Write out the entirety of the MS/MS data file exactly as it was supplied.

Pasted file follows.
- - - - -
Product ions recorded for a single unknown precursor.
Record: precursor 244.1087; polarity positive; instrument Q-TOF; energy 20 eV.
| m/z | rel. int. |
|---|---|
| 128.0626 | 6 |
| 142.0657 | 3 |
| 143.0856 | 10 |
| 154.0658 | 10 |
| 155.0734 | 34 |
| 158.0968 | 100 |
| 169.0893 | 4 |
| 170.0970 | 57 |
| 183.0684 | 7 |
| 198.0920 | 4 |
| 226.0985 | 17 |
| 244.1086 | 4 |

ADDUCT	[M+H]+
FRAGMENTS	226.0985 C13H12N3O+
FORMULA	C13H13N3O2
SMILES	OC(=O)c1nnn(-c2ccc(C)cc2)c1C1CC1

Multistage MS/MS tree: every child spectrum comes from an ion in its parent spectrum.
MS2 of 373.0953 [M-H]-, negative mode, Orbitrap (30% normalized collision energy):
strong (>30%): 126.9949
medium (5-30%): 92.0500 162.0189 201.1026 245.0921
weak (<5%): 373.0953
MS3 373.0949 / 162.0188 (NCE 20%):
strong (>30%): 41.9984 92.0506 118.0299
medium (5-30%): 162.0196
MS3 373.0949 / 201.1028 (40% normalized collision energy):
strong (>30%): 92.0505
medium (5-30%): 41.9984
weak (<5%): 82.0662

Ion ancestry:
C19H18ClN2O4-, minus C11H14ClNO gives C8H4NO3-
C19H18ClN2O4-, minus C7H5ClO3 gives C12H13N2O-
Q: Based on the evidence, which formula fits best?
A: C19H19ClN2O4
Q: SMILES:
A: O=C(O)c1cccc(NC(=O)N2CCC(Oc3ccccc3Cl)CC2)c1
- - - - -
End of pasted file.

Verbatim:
Product ions recorded for a single unknown precursor.
Record: precursor 244.1087; polarity positive; instrument Q-TOF; energy 20 eV.
| m/z | rel. int. |
|---|---|
| 128.0626 | 6 |
| 142.0657 | 3 |
| 143.0856 | 10 |
| 154.0658 | 10 |
| 155.0734 | 34 |
| 158.0968 | 100 |
| 169.0893 | 4 |
| 170.0970 | 57 |
| 183.0684 | 7 |
| 198.0920 | 4 |
| 226.0985 | 17 |
| 244.1086 | 4 |

ADDUCT	[M+H]+
FRAGMENTS	226.0985 C13H12N3O+
FORMULA	C13H13N3O2
SMILES	OC(=O)c1nnn(-c2ccc(C)cc2)c1C1CC1

Multistage MS/MS tree: every child spectrum comes from an ion in its parent spectrum.
MS2 of 373.0953 [M-H]-, negative mode, Orbitrap (30% normalized collision energy):
strong (>30%): 126.9949
medium (5-30%): 92.0500 162.0189 201.1026 245.0921
weak (<5%): 373.0953
MS3 373.0949 / 162.0188 (NCE 20%):
strong (>30%): 41.9984 92.0506 118.0299
medium (5-30%): 162.0196
MS3 373.0949 / 201.1028 (40% normalized collision energy):
strong (>30%): 92.0505
medium (5-30%): 41.9984
weak (<5%): 82.0662

Ion ancestry:
C19H18ClN2O4-, minus C11H14ClNO gives C8H4NO3-
C19H18ClN2O4-, minus C7H5ClO3 gives C12H13N2O-
Q: Based on the evidence, which formula fits best?
A: C19H19ClN2O4
Q: SMILES:
A: O=C(O)c1cccc(NC(=O)N2CCC(Oc3ccccc3Cl)CC2)c1